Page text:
Destructive behaviour: $32m vandalism bill


05 Oct
Youths are being caught by police in record numbers across the Hunter for vandalism and malicious damage, but the repair bills for councils and businesses continue to skyrocket.

Despite a 33per cent increase in the number of juveniles proceeded against by police for malicious damage over the past three years, Hunter councils continue to face an uphill battle to keep property safe.

Over the past five years Lower Hunter residents have had to pay more than $32million for malicious and senseless damage to council and railway property.

According to the NSW Bureau of Crime Statistics and Research, it is ‘‘very common’’ for police to have no suspects in property crimes.

A bureau spokeswoman said malicious damage to property offences traditionally had a low clear-up rate.

Newcastle Business Chamber chief executive officer Peter Shinnick said many business owners could no longer get insurance because they had been hit repeatedly by ‘‘idiots’’ smashing windows and spray-painting buildings.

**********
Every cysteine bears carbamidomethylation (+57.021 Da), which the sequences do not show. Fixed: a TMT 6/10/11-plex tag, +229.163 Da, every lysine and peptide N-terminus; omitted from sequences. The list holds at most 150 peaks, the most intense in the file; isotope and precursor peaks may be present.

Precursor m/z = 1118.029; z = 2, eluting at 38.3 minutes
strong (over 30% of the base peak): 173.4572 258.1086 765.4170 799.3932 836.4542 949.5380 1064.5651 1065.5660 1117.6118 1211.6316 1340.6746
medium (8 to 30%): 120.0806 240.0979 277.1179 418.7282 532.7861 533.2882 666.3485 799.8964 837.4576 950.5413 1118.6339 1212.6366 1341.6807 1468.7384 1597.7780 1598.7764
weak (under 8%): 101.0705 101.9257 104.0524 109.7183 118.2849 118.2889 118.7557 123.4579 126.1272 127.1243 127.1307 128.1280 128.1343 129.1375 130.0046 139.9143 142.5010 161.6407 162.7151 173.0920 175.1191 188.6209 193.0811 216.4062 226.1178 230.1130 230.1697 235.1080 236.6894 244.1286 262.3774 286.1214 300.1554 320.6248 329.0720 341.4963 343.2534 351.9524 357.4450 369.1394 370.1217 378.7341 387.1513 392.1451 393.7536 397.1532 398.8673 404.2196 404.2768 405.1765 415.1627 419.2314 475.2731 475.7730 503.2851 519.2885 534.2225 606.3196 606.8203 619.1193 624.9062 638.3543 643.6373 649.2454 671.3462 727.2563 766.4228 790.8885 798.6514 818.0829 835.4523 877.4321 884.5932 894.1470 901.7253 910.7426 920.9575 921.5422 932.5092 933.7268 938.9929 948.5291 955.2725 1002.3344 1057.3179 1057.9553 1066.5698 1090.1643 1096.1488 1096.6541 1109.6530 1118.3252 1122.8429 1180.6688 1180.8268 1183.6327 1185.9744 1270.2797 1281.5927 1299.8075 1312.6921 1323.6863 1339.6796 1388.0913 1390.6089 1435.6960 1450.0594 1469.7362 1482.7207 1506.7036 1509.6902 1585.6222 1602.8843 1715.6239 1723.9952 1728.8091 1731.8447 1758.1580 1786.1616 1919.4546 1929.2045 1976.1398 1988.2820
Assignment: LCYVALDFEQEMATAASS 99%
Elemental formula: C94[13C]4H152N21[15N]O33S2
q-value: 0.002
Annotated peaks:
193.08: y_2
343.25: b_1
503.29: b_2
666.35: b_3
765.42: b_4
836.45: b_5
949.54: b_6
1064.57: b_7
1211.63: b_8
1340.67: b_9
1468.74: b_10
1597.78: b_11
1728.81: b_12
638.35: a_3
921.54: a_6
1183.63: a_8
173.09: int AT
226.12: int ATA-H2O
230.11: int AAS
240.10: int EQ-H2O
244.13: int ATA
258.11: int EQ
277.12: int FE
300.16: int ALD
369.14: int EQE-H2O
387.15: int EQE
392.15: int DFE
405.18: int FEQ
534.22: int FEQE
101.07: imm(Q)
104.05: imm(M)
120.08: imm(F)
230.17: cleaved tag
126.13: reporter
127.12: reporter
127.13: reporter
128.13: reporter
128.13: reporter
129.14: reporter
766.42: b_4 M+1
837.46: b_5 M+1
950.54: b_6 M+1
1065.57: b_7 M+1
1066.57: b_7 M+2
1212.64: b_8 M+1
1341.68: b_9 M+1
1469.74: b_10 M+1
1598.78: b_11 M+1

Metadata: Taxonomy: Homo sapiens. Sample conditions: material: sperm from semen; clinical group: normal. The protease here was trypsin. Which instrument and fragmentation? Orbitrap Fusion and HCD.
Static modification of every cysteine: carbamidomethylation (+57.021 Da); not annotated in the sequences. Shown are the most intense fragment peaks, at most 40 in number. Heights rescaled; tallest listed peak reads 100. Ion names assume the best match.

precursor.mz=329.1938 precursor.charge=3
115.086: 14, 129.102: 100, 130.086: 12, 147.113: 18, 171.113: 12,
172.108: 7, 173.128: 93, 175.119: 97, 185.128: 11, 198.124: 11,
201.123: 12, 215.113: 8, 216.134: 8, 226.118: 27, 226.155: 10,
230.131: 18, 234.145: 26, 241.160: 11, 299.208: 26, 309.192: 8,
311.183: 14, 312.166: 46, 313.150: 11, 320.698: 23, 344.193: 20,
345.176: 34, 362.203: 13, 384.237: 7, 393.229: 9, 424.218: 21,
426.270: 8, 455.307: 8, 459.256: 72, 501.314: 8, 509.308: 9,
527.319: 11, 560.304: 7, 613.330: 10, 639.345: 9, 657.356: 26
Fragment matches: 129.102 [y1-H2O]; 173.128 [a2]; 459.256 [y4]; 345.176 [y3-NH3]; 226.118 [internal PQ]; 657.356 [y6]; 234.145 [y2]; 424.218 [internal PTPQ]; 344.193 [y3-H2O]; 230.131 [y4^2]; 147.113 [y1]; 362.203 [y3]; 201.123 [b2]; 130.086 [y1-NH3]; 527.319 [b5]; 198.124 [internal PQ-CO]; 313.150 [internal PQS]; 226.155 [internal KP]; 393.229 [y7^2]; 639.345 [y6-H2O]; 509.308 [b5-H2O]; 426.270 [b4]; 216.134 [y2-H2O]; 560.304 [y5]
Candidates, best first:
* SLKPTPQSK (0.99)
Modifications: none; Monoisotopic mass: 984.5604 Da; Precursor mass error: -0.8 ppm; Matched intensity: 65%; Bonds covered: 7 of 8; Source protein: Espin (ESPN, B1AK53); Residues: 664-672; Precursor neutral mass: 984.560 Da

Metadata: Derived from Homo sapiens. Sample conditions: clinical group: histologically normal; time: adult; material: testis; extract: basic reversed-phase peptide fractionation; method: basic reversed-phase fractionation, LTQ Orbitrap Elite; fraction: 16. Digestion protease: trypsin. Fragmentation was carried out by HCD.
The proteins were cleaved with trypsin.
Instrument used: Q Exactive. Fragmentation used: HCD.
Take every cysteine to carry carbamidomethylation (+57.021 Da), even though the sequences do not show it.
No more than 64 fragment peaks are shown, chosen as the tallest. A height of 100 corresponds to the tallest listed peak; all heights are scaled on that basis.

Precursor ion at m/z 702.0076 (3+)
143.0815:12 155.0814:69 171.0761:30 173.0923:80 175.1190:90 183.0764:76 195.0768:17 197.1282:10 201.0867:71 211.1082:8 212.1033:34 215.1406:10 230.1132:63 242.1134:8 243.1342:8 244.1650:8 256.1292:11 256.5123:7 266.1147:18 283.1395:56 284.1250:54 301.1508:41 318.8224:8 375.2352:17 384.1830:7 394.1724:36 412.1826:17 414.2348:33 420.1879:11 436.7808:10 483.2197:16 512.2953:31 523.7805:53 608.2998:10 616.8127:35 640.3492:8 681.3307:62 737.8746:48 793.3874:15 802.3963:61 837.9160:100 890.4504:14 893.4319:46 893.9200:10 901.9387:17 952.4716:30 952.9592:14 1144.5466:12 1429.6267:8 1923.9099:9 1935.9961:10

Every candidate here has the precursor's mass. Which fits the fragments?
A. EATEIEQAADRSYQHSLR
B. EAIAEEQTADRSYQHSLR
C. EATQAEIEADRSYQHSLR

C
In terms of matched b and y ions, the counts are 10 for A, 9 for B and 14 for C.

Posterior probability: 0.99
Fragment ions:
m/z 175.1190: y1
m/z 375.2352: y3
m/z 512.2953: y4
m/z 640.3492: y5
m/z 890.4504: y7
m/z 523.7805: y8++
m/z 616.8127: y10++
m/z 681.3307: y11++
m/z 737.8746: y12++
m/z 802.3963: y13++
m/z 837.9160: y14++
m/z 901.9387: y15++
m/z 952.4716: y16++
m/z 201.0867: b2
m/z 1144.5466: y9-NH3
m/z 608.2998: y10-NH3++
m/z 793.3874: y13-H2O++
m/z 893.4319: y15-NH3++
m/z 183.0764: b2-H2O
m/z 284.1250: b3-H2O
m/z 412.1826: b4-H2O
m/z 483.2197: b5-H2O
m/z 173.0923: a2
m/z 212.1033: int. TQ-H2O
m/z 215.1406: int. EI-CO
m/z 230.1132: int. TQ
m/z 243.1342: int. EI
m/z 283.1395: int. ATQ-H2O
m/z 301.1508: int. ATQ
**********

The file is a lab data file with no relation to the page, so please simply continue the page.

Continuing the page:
Mr Shinnick said the repair bill would amount to millions each year.

According to the bureau, the Newcastle local government area is the second worst in the state for graffiti attacks, with the biggest targets trains, offices, businesses, bus shelters and toilets.

Lake Macquarie local government area consistently had the most youths caught by police for malicious damage over the past three financial years, with 452 juveniles proceeded against.

Over the same period 282 offenders were caught in Newcastle.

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